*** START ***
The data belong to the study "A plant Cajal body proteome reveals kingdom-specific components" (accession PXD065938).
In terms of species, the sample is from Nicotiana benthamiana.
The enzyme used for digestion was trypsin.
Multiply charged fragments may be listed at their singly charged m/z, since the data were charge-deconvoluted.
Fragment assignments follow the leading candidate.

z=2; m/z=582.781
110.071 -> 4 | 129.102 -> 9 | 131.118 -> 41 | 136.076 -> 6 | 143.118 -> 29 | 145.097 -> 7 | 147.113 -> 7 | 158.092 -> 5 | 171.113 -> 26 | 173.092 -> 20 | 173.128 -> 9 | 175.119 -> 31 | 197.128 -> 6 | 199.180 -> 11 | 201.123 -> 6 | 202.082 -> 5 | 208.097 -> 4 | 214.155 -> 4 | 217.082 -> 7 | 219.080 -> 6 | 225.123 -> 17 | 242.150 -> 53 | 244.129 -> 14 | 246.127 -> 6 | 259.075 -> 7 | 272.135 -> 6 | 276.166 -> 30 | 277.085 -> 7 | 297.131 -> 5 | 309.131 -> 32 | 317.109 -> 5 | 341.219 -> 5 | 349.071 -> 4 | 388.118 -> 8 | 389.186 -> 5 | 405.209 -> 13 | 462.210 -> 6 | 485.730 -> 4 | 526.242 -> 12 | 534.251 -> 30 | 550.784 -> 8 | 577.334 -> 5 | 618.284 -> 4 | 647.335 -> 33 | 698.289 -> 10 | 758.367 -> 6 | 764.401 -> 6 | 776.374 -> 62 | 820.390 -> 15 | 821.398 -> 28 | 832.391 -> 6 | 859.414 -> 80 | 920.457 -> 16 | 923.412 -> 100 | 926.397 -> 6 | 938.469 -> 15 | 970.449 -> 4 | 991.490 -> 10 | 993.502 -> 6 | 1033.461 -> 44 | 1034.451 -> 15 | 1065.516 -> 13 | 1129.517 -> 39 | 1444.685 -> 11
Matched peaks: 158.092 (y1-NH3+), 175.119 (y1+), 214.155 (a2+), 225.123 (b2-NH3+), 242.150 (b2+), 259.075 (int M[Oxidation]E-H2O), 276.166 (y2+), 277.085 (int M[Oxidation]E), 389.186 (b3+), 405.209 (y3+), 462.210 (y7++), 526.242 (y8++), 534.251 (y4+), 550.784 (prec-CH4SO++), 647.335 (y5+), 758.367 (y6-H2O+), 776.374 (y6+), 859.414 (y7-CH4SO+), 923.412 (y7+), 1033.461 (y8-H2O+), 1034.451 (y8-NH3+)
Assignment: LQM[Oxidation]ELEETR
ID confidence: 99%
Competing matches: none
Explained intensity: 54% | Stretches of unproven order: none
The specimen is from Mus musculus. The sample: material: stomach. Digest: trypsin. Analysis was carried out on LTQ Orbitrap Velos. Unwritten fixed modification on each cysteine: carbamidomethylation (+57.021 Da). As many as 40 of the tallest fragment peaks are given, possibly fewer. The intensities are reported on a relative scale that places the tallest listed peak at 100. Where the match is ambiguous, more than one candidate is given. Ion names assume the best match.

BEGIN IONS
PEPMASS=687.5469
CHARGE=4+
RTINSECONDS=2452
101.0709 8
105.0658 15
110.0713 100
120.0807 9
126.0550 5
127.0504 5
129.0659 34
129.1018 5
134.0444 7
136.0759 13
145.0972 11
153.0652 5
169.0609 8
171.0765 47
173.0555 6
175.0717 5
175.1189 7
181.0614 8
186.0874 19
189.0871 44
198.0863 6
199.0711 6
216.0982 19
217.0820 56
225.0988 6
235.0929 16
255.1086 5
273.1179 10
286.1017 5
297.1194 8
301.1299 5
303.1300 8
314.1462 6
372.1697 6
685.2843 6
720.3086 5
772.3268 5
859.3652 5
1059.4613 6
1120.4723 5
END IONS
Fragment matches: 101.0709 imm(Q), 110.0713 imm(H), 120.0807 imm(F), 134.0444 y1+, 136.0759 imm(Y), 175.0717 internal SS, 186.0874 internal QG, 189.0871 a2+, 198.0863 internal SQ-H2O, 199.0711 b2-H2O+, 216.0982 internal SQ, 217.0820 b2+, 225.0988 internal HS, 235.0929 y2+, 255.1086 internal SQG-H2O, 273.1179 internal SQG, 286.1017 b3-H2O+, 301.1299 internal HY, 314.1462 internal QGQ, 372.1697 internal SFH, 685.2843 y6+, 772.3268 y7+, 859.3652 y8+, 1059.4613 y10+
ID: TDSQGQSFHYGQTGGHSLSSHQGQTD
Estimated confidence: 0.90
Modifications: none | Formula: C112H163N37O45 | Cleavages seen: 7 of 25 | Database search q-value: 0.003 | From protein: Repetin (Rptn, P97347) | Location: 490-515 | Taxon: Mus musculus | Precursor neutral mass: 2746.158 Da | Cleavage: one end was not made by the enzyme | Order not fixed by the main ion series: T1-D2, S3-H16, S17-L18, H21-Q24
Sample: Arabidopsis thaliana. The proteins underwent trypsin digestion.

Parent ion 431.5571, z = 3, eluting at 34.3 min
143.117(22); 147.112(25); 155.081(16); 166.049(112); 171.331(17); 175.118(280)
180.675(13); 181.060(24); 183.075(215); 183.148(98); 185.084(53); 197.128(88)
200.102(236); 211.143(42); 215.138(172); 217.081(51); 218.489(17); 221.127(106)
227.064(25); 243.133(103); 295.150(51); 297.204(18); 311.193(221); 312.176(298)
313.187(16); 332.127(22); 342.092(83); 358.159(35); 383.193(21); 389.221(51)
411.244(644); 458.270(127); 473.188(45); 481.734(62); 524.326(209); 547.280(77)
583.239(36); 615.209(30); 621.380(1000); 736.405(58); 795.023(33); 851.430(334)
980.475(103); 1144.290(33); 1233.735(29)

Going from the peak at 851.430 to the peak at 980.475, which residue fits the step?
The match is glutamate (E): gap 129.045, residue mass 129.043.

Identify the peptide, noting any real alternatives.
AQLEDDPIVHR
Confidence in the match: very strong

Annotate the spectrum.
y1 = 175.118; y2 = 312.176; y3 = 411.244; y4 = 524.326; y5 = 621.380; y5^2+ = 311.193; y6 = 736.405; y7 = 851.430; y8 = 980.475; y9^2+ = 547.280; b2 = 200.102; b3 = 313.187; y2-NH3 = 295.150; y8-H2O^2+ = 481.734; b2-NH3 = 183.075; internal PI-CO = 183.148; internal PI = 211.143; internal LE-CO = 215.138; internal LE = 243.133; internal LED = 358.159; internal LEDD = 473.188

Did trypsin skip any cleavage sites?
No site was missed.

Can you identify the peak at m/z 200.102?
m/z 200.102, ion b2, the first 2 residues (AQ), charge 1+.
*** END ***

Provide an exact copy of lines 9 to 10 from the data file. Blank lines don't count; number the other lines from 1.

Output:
Assignment: LQM[Oxidation]ELEETR
ID confidence: 99%